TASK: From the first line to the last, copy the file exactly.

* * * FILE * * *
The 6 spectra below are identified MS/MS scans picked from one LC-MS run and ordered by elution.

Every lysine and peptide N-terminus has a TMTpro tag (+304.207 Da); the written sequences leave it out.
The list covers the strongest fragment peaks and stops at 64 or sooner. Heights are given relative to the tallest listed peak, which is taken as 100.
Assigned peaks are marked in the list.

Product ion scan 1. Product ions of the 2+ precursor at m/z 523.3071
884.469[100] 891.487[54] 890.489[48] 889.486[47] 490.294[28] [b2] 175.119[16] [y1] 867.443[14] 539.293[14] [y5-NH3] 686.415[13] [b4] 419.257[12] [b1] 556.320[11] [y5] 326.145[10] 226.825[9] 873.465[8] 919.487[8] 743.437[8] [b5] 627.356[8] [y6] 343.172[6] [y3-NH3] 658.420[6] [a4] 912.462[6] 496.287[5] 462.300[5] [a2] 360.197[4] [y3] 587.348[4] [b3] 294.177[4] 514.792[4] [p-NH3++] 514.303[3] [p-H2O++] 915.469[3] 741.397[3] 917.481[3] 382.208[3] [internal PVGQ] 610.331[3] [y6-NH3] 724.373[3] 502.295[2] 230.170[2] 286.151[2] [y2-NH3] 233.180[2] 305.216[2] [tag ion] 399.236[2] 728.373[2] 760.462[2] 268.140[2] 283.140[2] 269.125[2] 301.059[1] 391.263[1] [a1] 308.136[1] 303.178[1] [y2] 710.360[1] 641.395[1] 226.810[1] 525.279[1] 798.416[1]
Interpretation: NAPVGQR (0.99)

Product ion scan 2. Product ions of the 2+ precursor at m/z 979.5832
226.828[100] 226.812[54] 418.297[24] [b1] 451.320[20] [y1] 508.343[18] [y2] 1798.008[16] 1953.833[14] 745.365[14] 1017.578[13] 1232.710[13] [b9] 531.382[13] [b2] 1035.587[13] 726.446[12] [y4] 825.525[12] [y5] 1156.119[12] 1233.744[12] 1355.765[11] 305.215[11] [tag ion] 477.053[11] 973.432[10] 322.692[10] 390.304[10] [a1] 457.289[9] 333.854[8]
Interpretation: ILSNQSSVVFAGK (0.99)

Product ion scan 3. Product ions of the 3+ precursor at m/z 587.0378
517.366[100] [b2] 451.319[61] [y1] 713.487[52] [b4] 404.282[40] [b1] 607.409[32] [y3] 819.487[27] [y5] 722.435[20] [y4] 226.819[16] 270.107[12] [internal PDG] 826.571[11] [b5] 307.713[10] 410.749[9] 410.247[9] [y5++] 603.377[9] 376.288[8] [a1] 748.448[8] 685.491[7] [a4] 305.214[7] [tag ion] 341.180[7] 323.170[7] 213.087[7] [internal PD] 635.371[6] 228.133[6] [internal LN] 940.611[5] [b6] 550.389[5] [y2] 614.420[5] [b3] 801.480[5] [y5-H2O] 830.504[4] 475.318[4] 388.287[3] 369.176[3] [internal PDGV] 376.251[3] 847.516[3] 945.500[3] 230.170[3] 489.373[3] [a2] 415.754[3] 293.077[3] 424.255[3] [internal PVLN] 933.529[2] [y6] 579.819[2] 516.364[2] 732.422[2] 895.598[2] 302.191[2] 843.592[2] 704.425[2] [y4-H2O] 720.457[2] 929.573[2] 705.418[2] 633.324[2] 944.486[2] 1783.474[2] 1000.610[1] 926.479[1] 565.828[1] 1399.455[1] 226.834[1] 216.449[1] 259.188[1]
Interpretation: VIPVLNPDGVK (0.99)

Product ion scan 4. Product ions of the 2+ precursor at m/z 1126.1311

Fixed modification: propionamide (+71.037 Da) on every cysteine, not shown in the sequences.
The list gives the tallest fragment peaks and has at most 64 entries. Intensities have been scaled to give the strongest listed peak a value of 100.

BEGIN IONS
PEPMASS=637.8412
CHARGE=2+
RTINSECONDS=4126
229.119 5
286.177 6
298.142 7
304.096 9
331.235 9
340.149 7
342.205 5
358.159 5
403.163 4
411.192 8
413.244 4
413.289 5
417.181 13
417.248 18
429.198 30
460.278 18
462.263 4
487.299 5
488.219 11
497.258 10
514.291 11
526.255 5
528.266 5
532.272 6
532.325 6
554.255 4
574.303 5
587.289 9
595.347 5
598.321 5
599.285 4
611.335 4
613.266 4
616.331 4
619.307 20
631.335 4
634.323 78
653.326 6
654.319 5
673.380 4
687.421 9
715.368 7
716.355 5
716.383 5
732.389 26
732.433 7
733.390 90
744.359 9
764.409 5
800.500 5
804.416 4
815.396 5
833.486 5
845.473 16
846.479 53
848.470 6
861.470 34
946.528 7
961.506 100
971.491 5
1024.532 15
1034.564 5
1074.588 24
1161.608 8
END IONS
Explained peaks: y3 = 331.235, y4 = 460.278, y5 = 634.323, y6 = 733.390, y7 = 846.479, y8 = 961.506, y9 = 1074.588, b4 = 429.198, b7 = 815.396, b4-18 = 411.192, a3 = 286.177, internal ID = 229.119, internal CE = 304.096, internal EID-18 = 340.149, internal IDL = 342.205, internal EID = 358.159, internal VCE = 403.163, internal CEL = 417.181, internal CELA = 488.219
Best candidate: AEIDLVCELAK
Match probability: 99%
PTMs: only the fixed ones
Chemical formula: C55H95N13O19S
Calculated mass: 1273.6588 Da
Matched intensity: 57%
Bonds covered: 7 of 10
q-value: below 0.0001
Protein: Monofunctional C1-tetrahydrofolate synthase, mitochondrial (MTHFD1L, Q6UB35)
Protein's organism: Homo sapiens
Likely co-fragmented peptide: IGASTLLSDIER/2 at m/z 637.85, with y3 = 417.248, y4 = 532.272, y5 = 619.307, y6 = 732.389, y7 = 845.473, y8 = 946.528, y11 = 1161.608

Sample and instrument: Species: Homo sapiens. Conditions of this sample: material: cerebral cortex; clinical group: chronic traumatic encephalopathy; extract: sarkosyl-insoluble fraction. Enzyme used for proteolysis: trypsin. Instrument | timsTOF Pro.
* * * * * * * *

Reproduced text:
The 6 spectra below are identified MS/MS scans picked from one LC-MS run and ordered by elution.

Every lysine and peptide N-terminus has a TMTpro tag (+304.207 Da); the written sequences leave it out.
The list covers the strongest fragment peaks and stops at 64 or sooner. Heights are given relative to the tallest listed peak, which is taken as 100.
Assigned peaks are marked in the list.

Product ion scan 1. Product ions of the 2+ precursor at m/z 523.3071
884.469[100] 891.487[54] 890.489[48] 889.486[47] 490.294[28] [b2] 175.119[16] [y1] 867.443[14] 539.293[14] [y5-NH3] 686.415[13] [b4] 419.257[12] [b1] 556.320[11] [y5] 326.145[10] 226.825[9] 873.465[8] 919.487[8] 743.437[8] [b5] 627.356[8] [y6] 343.172[6] [y3-NH3] 658.420[6] [a4] 912.462[6] 496.287[5] 462.300[5] [a2] 360.197[4] [y3] 587.348[4] [b3] 294.177[4] 514.792[4] [p-NH3++] 514.303[3] [p-H2O++] 915.469[3] 741.397[3] 917.481[3] 382.208[3] [internal PVGQ] 610.331[3] [y6-NH3] 724.373[3] 502.295[2] 230.170[2] 286.151[2] [y2-NH3] 233.180[2] 305.216[2] [tag ion] 399.236[2] 728.373[2] 760.462[2] 268.140[2] 283.140[2] 269.125[2] 301.059[1] 391.263[1] [a1] 308.136[1] 303.178[1] [y2] 710.360[1] 641.395[1] 226.810[1] 525.279[1] 798.416[1]
Interpretation: NAPVGQR (0.99)

Product ion scan 2. Product ions of the 2+ precursor at m/z 979.5832
226.828[100] 226.812[54] 418.297[24] [b1] 451.320[20] [y1] 508.343[18] [y2] 1798.008[16] 1953.833[14] 745.365[14] 1017.578[13] 1232.710[13] [b9] 531.382[13] [b2] 1035.587[13] 726.446[12] [y4] 825.525[12] [y5] 1156.119[12] 1233.744[12] 1355.765[11] 305.215[11] [tag ion] 477.053[11] 973.432[10] 322.692[10] 390.304[10] [a1] 457.289[9] 333.854[8]
Interpretation: ILSNQSSVVFAGK (0.99)

Product ion scan 3. Product ions of the 3+ precursor at m/z 587.0378
517.366[100] [b2] 451.319[61] [y1] 713.487[52] [b4] 404.282[40] [b1] 607.409[32] [y3] 819.487[27] [y5] 722.435[20] [y4] 226.819[16] 270.107[12] [internal PDG] 826.571[11] [b5] 307.713[10] 410.749[9] 410.247[9] [y5++] 603.377[9] 376.288[8] [a1] 748.448[8] 685.491[7] [a4] 305.214[7] [tag ion] 341.180[7] 323.170[7] 213.087[7] [internal PD] 635.371[6] 228.133[6] [internal LN] 940.611[5] [b6] 550.389[5] [y2] 614.420[5] [b3] 801.480[5] [y5-H2O] 830.504[4] 475.318[4] 388.287[3] 369.176[3] [internal PDGV] 376.251[3] 847.516[3] 945.500[3] 230.170[3] 489.373[3] [a2] 415.754[3] 293.077[3] 424.255[3] [internal PVLN] 933.529[2] [y6] 579.819[2] 516.364[2] 732.422[2] 895.598[2] 302.191[2] 843.592[2] 704.425[2] [y4-H2O] 720.457[2] 929.573[2] 705.418[2] 633.324[2] 944.486[2] 1783.474[2] 1000.610[1] 926.479[1] 565.828[1] 1399.455[1] 226.834[1] 216.449[1] 259.188[1]
Interpretation: VIPVLNPDGVK (0.99)

Product ion scan 4. Product ions of the 2+ precursor at m/z 1126.1311

Fixed modification: propionamide (+71.037 Da) on every cysteine, not shown in the sequences.
The list gives the tallest fragment peaks and has at most 64 entries. Intensities have been scaled to give the strongest listed peak a value of 100.

BEGIN IONS
PEPMASS=637.8412
CHARGE=2+
RTINSECONDS=4126
229.119 5
286.177 6
298.142 7
304.096 9
331.235 9
340.149 7
342.205 5
358.159 5
403.163 4
411.192 8
413.244 4
413.289 5
417.181 13
417.248 18
429.198 30
460.278 18
462.263 4
487.299 5
488.219 11
497.258 10
514.291 11
526.255 5
528.266 5
532.272 6
532.325 6
554.255 4
574.303 5
587.289 9
595.347 5
598.321 5
599.285 4
611.335 4
613.266 4
616.331 4
619.307 20
631.335 4
634.323 78
653.326 6
654.319 5
673.380 4
687.421 9
715.368 7
716.355 5
716.383 5
732.389 26
732.433 7
733.390 90
744.359 9
764.409 5
800.500 5
804.416 4
815.396 5
833.486 5
845.473 16
846.479 53
848.470 6
861.470 34
946.528 7
961.506 100
971.491 5
1024.532 15
1034.564 5
1074.588 24
1161.608 8
END IONS
Explained peaks: y3 = 331.235, y4 = 460.278, y5 = 634.323, y6 = 733.390, y7 = 846.479, y8 = 961.506, y9 = 1074.588, b4 = 429.198, b7 = 815.396, b4-18 = 411.192, a3 = 286.177, internal ID = 229.119, internal CE = 304.096, internal EID-18 = 340.149, internal IDL = 342.205, internal EID = 358.159, internal VCE = 403.163, internal CEL = 417.181, internal CELA = 488.219
Best candidate: AEIDLVCELAK
Match probability: 99%
PTMs: only the fixed ones
Chemical formula: C55H95N13O19S
Calculated mass: 1273.6588 Da
Matched intensity: 57%
Bonds covered: 7 of 10
q-value: below 0.0001
Protein: Monofunctional C1-tetrahydrofolate synthase, mitochondrial (MTHFD1L, Q6UB35)
Protein's organism: Homo sapiens
Likely co-fragmented peptide: IGASTLLSDIER/2 at m/z 637.85, with y3 = 417.248, y4 = 532.272, y5 = 619.307, y6 = 732.389, y7 = 845.473, y8 = 946.528, y11 = 1161.608

Sample and instrument: Species: Homo sapiens. Conditions of this sample: material: cerebral cortex; clinical group: chronic traumatic encephalopathy; extract: sarkosyl-insoluble fraction. Enzyme used for proteolysis: trypsin. Instrument | timsTOF Pro.